The reinvestment rate is the amount of interest that can be earned when money is taken out of one fixed-income investment and put into another. For example, the reinvestment rate is the amount of interest the investor could earn if he purchased a new bond while holding a callable bond called due because of an interest rate decline.
Breaking Down Reinvestment Rate
Anticipated reinvestment rates play a role in an investor’s decisions about what term to select when purchasing a bond or CD. An investor who expects interest rates to rise might select a shorter-term investment under the assumption the reinvestment rate when the bond or CD matures will be higher than the interest rates that can be locked for longer-maturity investments. When a bond is issued, and interest rates increase, an investor faces interest rate risk. Since bond prices fall when interest rates rise, an investor holding a fixed-rate bond may experience a capital loss if the bond is sold before its maturity date. The longer the time period until maturity, the greater the bond is subject to interest rate risk. Because a bondholder is given the face amount at maturity, bonds nearing the maturity date have little interest rate risk.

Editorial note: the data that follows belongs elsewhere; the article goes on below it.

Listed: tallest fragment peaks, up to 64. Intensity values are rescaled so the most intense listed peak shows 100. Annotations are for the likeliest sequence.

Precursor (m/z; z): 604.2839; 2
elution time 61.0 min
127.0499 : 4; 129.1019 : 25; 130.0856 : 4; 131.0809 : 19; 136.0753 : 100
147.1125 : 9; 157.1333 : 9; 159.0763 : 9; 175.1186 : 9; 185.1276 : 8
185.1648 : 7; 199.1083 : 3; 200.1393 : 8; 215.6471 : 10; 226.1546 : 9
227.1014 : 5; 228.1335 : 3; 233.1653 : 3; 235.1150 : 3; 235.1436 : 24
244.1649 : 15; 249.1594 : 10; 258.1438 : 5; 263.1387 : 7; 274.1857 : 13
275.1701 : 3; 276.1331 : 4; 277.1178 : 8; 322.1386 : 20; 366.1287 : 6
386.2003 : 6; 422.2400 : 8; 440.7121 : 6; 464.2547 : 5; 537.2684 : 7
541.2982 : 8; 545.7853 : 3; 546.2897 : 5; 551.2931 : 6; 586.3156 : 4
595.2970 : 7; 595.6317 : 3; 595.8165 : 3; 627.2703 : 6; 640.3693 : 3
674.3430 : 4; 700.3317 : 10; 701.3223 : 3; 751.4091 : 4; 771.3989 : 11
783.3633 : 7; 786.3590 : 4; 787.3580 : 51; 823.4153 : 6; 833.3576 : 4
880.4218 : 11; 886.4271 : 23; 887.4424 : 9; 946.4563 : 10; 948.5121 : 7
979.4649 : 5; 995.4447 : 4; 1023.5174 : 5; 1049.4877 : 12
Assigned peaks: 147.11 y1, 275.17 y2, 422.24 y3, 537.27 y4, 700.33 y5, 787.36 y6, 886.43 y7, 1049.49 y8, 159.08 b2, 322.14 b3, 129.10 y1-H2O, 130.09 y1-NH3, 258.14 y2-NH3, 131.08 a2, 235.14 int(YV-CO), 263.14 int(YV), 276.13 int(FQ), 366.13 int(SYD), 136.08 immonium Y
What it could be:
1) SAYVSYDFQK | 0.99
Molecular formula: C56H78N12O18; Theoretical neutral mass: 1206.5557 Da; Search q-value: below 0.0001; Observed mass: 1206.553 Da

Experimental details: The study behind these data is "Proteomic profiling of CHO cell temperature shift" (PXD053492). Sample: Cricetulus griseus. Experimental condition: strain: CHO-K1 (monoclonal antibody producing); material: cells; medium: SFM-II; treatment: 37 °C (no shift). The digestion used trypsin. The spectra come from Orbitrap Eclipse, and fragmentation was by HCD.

When interest rates decrease, the price of a fixed-rate bond increases. An investor may decide to sell a bond for a profit. Holding onto the bond may result in not earning as much interest income from reinvesting the periodic coupon payments; this is called reinvestment risk. When interest rates decline, interest payments on bonds also decrease. A bond’s yield to maturity declines, reducing total income received.
Reinvested Coupon Payments
Instead of making coupon payments to the investor, some bonds reinvest the coupon into the bond, so it grows at a stated compound interest rate. When a bond has a longer maturity period, the interest on interest significantly increases the total return and maybe the only method of realizing an annualized holding period return equal to the coupon rate. Calculating reinvested interest depends on the reinvested interest rate.
Reinvested coupon payments may account for up to 80% of a bond’s return to an investor. The exact amount depends on the interest rate earned by the reinvested payments and the time period until the bond’s maturity date. The reinvested coupon payment may be calculated by figuring the compounded growth of reinvested payments, or by using a formula when the bond’s interest rate and yield-to-maturity rate are equal.